API Monitoring

An application program interface (API) is a set of routines, protocols, and tools for building software applications. Basically, an API specifies how software components should interact.

Additionally, APIs are used when programming graphical user interface (GUI) components. A good API makes it easier to develop a program by providing all the building blocks. A programmer then puts the blocks together.


What is API Monitoring

API Monitoring refers to the practice of monitoring Application Programming Interfaces, most commonly in production, to gain visibility into performance, availability and functional correctness.

API Monitoring tools are designed to help you analyze the performance of your applications and improve poorly performing APIs. They provide measurements of how long a routine takes to execute, how often it is called, where it is called from, and how much of total time is spent executing that transaction.

Why API monitoring is Critical

Monitoring helps teams answer these key questions: Are the APIs available? How are the APIs behaving? Are the APIs functioning as expected? If APIs fail, your applications fail. APIs fuel modern applications. In digital transformation efforts, APIs are often the building blocks used to push organizations into the modern digital age. As a result, most applications depend on APIs for business critical transactions. Without truly understanding what’s going on behind the scenes with each API endpoint or APIs called in sequence, organizations create blind spots in their performance.

Think of a continuous cycle of development, testing, deployment and monitoring- as engineering organizations embrace Agile practices and other modern techniques for software development, testing and deployment, it is critical that monitoring becomes a required extension of that continuous integration cycle. Maintaining monitoring scripts with the correct and latest versions of the functional tests to ensure uninterrupted availability for the consumers of the services is critical in delivering the experience envisioned in the original design. 

Choosing an API Monitoring Tool

  1. Intuitive – You will not use a tool you do not understand. You especially will not be able to take full advantage of the functionalities if you do not like the tool. Finding an API monitoring tool that is easy to use and instinctual will reduce your ramp up time as well as increase the probability of your reliance on this tool.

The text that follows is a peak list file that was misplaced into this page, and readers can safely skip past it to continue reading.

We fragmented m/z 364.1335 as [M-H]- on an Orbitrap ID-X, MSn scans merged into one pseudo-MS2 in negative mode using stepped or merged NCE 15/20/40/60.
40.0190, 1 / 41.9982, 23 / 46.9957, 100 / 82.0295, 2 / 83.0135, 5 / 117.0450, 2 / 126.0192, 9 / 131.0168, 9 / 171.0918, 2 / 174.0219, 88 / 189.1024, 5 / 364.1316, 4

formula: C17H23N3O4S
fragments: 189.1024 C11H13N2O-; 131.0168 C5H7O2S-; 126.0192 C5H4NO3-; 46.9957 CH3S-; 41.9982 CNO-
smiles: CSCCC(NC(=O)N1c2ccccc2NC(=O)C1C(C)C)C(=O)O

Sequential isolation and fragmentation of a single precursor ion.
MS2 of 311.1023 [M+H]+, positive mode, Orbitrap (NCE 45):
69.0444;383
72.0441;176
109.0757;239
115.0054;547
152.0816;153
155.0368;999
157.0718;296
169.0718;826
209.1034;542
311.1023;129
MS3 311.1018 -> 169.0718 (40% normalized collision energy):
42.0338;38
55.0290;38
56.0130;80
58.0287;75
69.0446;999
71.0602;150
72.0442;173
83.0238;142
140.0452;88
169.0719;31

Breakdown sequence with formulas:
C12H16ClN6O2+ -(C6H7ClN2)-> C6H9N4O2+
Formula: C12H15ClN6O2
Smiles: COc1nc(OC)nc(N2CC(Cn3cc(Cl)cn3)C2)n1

2. Reuse – Find a tool that lets you use what you have got. Reuse scripts from the tools your API developers and testers use to avoid doing the same tasks twice.
  3. Run Options – Keeping your API monitors on a schedule that fits your needs is essential. Almost just as important is the ability to run a monitor on demand – as either a test or a real run.
  4. Sequencing and Assertions – Accuracy is key. APIs transactions that require sequential functionalities should be able to be monitored, so you receive monitoring data that takes into account the big picture functionalities with the detailed step validations.
  5. Consumable and Shareable – A tool that can communicate data easily, swiftly, and clearly is vital to any operation. API performance is no exception. Selecting a tool that aggregates data and visualizes the data properly can help provide instant actionable insights for you to share with your teams to reduce your MTTR (mean-time-to-resolution).
  6. Adaptable – Tool stacks can include all sorts of software. Make sure you have a tool that is adaptable and flexible, so it can fit into your stack, whatever your preferences may be.
  7. Alerts – You have to actually know when something is wrong in order to fix it. Find a tool that prioritizes this, and you will be good to go.
API Monitoring

Wrapping Up

An Application Programming Interface (API) allows two systems to communicate with one another. In other words, an API essentially provides the language and contract for how two systems interact. Furthermore, each API has documentation and specifications which determine how information can be transferred.

APIs expand the capabilities and also functionalities you can offer, without putting a ton of resources behind integrations. Moreover, APIs have potential to add value to your business for customers and employees alike. Therefore, understanding what an API endpoint is and how to measure performance is key in capturing the potential value APIs offer.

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